By Beverley Shannon. **4th Grade Math**. Published at Sunday, November 22nd, 2020 - 14:29:18 PM.

Whatever the case may be, Im sad in a way that Ive checked that one off my list. Not because I didnt want to fix things with Elizabeth, but because I feel slightly older and like Im at the end of a magnificent book with only a few chapters left. I know that is not really true and that fifty is the new thirty, whatever that means. But maybe what it means is its time to make a new list, a more fun list. Maybe there are two life lists. The first part of your life and the first list you are cleaning up old issues and the second part of your life and second list are meant to have unencumbered fun. That thought makes me smile.

Once you have that information, work backwards. Assume that the skills and knowledge levels will be in place by the end of the year, and then determine when you will need to build each skill into the academic year. Depending on the subject you teach, this will take different forms, but dont feel "married" to the scope and sequence of the textbooks suggested order. Select the points that certain skills need to be mastered, and then work backwards to build in the lessons and topics that will build those skills in or that knowledge base at the right time. You may be surprised to find that in some cases, the suggested order of the textbook can be adjusted to make your lesson plans flow more smoothly in your school for your specific classroom and for the strengths and weaknesses of the specific class you teach.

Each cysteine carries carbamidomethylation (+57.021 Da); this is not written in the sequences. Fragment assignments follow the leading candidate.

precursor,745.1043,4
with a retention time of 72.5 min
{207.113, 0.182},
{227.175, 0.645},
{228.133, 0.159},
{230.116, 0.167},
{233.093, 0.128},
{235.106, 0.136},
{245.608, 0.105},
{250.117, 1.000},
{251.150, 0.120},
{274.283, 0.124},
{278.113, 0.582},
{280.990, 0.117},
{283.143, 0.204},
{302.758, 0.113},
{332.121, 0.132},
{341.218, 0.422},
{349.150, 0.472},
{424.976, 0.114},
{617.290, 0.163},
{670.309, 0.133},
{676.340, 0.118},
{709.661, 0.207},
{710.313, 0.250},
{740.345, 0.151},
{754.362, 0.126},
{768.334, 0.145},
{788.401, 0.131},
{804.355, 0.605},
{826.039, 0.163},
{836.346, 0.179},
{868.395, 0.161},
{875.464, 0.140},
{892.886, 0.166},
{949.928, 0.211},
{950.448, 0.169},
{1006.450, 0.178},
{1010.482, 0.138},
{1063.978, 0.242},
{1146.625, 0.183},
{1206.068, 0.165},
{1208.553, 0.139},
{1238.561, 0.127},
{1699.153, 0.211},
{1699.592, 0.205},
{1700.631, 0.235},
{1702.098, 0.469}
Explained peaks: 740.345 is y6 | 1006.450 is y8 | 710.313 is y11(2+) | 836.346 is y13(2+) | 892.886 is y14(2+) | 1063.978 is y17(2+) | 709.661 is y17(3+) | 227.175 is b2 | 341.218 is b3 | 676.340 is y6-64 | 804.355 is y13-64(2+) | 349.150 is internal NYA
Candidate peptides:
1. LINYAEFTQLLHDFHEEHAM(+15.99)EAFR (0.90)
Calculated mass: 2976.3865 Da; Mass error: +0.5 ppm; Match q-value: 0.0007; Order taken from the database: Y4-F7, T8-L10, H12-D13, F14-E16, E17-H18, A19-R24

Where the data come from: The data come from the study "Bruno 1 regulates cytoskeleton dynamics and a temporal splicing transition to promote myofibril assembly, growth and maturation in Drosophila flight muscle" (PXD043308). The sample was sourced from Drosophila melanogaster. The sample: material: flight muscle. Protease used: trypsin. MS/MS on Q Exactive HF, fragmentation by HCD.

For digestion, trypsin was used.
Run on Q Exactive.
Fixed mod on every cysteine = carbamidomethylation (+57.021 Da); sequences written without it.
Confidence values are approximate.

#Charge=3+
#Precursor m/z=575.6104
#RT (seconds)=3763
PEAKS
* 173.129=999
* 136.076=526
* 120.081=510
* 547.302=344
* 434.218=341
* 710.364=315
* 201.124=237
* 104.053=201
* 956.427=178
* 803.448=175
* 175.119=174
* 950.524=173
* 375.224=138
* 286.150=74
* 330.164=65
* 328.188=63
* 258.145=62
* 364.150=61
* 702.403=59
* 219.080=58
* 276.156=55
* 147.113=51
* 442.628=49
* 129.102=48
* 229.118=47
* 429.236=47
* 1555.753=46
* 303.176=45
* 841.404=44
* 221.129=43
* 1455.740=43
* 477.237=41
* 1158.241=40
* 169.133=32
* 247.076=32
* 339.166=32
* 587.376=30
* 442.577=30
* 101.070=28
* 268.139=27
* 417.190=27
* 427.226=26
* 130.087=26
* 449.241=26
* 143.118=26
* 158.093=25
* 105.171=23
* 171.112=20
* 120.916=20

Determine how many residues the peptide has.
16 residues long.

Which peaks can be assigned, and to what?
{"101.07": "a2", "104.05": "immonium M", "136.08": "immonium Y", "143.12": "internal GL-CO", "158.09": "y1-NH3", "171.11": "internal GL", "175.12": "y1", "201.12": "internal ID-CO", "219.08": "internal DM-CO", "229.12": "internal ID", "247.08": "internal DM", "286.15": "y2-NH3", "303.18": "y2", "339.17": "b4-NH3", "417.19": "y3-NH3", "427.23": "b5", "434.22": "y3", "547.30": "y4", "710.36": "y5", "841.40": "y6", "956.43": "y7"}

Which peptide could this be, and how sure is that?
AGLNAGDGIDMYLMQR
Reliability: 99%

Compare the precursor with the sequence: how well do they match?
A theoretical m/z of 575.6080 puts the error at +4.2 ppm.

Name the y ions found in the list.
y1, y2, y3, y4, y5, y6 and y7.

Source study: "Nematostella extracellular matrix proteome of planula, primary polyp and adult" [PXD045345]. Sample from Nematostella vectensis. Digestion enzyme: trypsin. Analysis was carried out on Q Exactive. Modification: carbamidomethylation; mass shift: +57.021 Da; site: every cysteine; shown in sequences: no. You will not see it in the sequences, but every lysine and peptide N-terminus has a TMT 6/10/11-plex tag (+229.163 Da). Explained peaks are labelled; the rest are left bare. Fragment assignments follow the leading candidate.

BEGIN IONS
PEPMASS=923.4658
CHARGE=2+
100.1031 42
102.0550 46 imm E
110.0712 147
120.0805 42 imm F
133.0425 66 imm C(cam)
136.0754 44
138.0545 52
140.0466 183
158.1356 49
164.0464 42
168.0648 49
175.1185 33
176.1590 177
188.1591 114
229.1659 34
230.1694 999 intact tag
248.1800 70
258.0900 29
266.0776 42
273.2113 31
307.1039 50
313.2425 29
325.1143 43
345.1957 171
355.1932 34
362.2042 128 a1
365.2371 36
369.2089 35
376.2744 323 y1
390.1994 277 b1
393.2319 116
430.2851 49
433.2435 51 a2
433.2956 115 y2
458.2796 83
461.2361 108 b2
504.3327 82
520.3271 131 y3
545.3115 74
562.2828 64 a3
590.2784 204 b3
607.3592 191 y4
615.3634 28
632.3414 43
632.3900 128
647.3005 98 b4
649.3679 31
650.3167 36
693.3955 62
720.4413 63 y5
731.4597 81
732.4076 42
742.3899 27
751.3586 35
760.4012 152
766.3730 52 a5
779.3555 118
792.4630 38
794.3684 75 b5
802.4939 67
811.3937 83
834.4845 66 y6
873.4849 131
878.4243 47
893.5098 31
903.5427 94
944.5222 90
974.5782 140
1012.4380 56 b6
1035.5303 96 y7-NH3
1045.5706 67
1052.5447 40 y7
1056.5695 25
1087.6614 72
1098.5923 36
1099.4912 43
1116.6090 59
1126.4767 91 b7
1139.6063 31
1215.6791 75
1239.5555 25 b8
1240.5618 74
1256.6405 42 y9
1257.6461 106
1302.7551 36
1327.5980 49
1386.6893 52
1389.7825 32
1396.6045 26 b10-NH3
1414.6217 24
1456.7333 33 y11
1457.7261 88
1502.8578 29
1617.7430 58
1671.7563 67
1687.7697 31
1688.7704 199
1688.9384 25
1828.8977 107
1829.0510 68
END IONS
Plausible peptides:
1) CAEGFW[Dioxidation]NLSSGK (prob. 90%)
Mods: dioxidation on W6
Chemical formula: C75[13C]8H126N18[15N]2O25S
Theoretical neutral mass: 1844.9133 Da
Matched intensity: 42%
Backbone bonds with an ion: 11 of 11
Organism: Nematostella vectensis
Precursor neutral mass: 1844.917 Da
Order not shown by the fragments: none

Students may have ideas about their future vocation. They may want to be an astronaut or super-star in sports. As they become a bit more realistic, the choices they have will depend heavily on their education. In considering future employment, its common to overlook the importance of math competency. Almost every good job requires adequate math skills. Some demand advanced math competence. These include any branch of medicine, most managerial positions, engineers, lab technicians, pilots, construction workers, graphic designers, surveyors, accountants, bookkeepers, teachers, many retail jobs, most government jobs, and the list goes on and on. Parents and young students may not realize the importance of early mastery of math fundamentals. Mathematics is a subject that builds on prior knowledge. Once you fall behind, math becomes drudgery and requires more time to complete homework assignments. It is wrong to assume that since electronic calculators can do math computations quickly, memorization of basic facts doesnt really matter anymore. Without basic fact fluency, frustration levels will only increase.

Often, the instructional year is looked at in isolation. 5th grade teachers only look at 5th grade curricula, 3rd grade teachers only look at 3rd grade, 8th grade teachers only look at 8th grade, etc. Rather than planning your academic year based on your textbooks only, consider looking at your academic year as one "leg" in a relay race. Its your job as an educator to cover the skills, strengths, "speed," and accuracy of the leg youre on, as well as the hand off to the next leg in the race. Using backwards educational goals makes this much easier, and the scope of your classroom instruction will be much more thorough.